Snap Moments

DISCLAIMER: Quasi END GAME spoiler

Sometime it’s difficult to determine when to continue pursuing something and when to decide to pursue something else. Where is the line between “giving up” and “not giving in”? When a medic is performing CPR, when do they know when to continue to revive someone and when to call it? This is something I pondered after seeing Avengers: End Game over the weekend. It comes down to determining the “snap” moment. That’s the line! Post-snap, there’s reason to believe a course can be corrected: There’s still hope. Pre-snap is a lost cause.

Life is all about what happens moment-to-moment. Truth is found in knowing the meaning in those moments: either as they unfold or upon reflection. Discovering the truth and refusing to acknowledge it is the same as trying to raise the dead.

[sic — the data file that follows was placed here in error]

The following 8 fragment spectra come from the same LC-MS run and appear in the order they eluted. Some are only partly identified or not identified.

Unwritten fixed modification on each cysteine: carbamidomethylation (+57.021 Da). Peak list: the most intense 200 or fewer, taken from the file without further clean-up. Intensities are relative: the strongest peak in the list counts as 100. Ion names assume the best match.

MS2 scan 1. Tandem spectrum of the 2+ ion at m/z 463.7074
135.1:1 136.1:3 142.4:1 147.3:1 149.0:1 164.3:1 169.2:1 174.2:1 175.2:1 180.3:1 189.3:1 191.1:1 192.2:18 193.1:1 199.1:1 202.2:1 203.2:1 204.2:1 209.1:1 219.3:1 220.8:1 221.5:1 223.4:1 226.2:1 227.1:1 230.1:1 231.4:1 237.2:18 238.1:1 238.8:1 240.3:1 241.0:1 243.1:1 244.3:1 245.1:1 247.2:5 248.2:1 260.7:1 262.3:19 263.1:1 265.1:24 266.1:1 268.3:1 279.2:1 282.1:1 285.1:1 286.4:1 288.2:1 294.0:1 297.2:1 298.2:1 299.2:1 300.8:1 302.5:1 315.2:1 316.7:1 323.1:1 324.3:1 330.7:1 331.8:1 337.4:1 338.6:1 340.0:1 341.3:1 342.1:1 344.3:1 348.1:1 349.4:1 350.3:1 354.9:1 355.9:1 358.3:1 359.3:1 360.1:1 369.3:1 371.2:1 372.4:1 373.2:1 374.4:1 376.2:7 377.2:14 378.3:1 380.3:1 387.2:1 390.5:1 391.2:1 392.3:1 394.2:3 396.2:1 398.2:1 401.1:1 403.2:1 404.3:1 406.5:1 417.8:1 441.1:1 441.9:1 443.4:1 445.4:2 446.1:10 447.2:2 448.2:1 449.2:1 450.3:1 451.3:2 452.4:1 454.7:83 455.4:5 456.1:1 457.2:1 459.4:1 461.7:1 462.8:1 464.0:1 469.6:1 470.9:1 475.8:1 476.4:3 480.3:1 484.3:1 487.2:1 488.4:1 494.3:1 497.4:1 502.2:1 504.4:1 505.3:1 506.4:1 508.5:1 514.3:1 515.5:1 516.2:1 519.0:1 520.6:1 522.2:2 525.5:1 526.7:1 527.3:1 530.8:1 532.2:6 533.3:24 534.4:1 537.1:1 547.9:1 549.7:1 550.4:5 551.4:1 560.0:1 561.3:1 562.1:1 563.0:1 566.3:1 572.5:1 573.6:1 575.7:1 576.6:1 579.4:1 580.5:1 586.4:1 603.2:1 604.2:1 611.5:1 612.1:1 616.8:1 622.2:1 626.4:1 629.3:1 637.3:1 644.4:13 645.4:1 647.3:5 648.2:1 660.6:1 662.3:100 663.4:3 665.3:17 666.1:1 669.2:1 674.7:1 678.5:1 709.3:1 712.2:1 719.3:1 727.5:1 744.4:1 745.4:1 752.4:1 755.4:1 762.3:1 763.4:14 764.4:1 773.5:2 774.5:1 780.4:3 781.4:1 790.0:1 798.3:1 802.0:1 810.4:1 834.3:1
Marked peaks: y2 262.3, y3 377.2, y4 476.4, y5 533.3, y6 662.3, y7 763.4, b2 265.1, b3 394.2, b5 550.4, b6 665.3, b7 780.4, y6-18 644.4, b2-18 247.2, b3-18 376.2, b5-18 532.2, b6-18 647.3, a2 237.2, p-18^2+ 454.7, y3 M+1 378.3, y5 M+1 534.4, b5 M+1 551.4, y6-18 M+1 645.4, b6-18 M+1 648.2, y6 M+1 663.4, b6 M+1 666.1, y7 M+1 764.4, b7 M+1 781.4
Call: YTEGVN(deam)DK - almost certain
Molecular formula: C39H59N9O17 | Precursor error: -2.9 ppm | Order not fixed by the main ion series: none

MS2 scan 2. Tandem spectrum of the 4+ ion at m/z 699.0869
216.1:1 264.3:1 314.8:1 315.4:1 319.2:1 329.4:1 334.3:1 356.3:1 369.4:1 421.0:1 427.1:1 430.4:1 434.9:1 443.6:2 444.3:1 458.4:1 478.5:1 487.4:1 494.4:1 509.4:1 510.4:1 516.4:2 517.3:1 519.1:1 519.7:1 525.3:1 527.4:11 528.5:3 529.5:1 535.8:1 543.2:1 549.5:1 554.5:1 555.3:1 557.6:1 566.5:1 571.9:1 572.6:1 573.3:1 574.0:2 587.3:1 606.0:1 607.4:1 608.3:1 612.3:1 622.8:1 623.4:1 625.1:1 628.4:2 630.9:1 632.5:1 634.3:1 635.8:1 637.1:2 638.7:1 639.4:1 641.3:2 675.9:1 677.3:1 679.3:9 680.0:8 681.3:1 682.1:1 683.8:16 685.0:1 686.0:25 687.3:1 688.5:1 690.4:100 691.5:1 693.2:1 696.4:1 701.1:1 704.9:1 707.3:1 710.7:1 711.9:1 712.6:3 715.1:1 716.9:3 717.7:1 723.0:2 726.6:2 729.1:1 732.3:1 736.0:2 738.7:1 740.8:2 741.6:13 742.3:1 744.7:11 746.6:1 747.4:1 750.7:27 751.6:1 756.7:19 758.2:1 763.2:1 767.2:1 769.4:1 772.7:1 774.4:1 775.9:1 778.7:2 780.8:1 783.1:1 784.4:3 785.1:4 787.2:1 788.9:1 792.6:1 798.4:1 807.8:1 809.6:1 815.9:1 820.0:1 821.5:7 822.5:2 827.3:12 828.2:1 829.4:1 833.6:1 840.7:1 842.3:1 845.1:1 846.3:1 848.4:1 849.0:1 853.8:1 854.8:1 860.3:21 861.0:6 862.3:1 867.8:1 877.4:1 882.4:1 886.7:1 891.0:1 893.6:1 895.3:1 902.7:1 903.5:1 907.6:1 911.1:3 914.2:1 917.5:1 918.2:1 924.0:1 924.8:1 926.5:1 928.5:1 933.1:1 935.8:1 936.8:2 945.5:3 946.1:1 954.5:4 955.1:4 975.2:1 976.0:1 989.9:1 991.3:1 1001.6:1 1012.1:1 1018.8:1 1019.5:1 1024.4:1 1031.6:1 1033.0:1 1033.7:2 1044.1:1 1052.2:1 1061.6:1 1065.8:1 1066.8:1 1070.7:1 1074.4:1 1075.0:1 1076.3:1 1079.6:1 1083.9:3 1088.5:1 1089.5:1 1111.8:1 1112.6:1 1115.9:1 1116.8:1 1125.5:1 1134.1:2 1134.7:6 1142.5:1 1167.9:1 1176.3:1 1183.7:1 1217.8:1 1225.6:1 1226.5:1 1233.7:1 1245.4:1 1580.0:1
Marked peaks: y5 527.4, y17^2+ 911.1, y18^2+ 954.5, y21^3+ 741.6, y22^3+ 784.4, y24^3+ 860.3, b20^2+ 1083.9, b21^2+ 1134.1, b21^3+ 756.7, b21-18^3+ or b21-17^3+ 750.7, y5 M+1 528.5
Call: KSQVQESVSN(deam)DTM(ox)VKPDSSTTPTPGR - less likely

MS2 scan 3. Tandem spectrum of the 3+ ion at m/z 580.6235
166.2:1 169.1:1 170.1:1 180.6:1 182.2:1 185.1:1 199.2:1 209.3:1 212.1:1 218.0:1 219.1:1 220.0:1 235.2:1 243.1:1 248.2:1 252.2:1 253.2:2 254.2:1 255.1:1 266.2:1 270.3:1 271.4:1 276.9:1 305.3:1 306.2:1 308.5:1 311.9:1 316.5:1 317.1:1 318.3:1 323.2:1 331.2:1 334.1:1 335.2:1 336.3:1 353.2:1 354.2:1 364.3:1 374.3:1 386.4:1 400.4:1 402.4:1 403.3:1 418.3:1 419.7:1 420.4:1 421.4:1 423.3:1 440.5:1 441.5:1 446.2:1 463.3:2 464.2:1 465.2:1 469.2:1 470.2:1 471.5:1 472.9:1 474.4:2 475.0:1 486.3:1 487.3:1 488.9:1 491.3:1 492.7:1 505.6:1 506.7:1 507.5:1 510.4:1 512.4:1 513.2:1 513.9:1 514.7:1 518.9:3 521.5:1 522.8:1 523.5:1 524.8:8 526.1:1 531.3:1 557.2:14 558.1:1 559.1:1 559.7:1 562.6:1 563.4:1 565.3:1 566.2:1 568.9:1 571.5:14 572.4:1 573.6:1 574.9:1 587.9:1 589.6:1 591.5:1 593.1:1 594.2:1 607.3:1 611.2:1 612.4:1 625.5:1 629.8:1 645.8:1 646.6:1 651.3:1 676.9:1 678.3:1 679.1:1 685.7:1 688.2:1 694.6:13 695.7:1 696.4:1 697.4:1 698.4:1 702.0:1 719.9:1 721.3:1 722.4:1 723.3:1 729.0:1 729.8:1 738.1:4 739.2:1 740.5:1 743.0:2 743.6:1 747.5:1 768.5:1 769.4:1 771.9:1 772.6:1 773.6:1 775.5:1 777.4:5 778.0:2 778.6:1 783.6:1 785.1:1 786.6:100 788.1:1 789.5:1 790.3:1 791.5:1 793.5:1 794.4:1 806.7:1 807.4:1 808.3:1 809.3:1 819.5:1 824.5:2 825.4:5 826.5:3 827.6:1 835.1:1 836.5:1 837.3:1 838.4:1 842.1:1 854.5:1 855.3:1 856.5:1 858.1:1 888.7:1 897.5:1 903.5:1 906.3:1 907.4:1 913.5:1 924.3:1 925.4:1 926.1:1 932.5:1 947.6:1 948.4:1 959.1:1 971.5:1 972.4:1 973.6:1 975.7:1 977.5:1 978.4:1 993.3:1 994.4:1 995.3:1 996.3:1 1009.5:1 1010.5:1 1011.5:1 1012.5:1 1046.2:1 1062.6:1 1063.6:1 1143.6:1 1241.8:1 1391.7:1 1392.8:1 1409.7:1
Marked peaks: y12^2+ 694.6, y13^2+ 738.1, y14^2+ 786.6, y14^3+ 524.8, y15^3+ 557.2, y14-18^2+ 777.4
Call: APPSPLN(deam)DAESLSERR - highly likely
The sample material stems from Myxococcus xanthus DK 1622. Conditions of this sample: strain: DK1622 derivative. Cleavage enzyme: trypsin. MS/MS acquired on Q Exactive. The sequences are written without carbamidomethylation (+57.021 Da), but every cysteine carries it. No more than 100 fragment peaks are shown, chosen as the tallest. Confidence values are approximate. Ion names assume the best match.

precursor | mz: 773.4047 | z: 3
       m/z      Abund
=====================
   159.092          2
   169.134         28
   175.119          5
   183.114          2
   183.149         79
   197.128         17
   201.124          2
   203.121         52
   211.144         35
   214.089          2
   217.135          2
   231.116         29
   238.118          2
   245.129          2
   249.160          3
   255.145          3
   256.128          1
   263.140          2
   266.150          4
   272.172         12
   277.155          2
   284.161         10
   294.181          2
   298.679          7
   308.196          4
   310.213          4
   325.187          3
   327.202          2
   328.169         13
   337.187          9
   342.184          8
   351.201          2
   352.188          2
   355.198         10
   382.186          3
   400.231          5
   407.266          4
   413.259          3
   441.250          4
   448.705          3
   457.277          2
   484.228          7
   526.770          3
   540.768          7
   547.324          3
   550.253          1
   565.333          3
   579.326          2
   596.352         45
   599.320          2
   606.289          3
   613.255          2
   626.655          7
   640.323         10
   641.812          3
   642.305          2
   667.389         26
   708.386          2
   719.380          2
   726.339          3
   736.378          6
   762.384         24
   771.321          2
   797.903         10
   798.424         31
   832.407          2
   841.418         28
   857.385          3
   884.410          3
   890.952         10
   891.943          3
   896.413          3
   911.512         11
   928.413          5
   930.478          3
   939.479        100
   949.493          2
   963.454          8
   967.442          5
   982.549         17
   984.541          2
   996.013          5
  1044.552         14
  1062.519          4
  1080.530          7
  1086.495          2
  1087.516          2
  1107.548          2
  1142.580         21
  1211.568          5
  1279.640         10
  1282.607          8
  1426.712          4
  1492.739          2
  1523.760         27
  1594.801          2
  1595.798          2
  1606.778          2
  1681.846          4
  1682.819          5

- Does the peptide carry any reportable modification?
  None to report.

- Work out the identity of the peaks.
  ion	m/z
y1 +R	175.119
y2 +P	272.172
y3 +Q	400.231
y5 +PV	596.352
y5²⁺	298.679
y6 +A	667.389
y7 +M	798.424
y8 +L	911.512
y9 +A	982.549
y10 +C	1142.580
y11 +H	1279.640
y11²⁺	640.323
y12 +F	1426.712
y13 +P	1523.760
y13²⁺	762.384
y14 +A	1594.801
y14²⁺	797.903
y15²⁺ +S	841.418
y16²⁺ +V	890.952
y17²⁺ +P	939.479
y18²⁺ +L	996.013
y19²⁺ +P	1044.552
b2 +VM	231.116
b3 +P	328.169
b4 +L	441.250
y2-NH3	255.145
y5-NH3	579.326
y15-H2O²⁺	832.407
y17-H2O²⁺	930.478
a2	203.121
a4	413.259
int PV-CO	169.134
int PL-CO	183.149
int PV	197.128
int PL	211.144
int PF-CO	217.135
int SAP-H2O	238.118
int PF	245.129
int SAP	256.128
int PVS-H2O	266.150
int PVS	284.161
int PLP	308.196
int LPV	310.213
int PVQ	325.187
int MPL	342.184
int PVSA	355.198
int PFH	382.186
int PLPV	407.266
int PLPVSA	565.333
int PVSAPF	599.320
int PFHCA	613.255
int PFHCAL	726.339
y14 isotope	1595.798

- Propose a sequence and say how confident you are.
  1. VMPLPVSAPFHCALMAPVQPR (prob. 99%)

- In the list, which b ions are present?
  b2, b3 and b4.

Spacebrain

The human brain is roughly 15 centimeters long and weighs between 1300 – 1400 grams (3 – 4 pounds). Considering how expansive thoughts can be, that’s quite a small space. Physically, not many would fear someone throwing their weight around if it were only 4-pounds to fend off. Mentally though, many cower at the thought of how much damage the mind is truly capable of dealing. A single thought can be a deathblow. There would be no such thing as suicide if this weren’t true.

When we think of outer space, that’s quite an immense space to ponder. So vast in fact that beyond outer space lies “deep space,” which is difficult to fathom. Size is relative. As Yoda said, “Judge me by my size do you?” What we’re capable of depends greatly on our perspective. We can see size as a literal framework of our perceived limitations, or as just a casing. We all share two things in common: We are human and we are earthlings. In both statements, insignificance and connection can be found and felt equally. It’s the same feeling we get when we look to the stars.

Disinfectant & Serenity